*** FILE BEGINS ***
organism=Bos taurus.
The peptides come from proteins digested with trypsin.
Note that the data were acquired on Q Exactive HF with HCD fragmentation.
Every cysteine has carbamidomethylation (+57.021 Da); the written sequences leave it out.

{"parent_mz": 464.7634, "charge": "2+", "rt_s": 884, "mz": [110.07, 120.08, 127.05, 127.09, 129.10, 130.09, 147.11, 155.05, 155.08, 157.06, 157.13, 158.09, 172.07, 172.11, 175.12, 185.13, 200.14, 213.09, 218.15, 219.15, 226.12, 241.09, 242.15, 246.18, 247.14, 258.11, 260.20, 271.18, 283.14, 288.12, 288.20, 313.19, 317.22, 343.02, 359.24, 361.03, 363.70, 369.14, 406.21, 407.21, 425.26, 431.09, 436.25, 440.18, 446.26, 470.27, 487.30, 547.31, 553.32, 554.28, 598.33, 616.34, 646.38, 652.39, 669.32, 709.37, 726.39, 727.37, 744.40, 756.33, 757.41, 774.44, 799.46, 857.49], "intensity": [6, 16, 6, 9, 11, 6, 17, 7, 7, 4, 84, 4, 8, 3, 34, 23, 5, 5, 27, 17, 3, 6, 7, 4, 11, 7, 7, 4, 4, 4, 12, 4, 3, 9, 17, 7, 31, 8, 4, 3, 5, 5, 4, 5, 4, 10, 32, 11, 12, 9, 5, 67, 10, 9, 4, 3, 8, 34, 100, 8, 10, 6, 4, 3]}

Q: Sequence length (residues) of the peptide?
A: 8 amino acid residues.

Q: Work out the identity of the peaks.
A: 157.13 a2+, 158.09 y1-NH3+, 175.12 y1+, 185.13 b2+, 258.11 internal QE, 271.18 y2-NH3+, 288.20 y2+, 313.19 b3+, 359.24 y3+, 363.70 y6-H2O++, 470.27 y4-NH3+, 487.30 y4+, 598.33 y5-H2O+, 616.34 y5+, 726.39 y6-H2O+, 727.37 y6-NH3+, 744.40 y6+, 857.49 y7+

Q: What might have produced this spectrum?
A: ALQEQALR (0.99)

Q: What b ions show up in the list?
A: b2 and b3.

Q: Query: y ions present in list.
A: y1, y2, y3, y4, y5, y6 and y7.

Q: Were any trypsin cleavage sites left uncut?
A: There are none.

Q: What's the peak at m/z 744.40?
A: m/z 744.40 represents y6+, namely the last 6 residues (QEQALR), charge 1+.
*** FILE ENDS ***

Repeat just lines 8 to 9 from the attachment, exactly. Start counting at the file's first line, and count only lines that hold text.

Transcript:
Q: Work out the identity of the peaks.
A: 157.13 a2+, 158.09 y1-NH3+, 175.12 y1+, 185.13 b2+, 258.11 internal QE, 271.18 y2-NH3+, 288.20 y2+, 313.19 b3+, 359.24 y3+, 363.70 y6-H2O++, 470.27 y4-NH3+, 487.30 y4+, 598.33 y5-H2O+, 616.34 y5+, 726.39 y6-H2O+, 727.37 y6-NH3+, 744.40 y6+, 857.49 y7+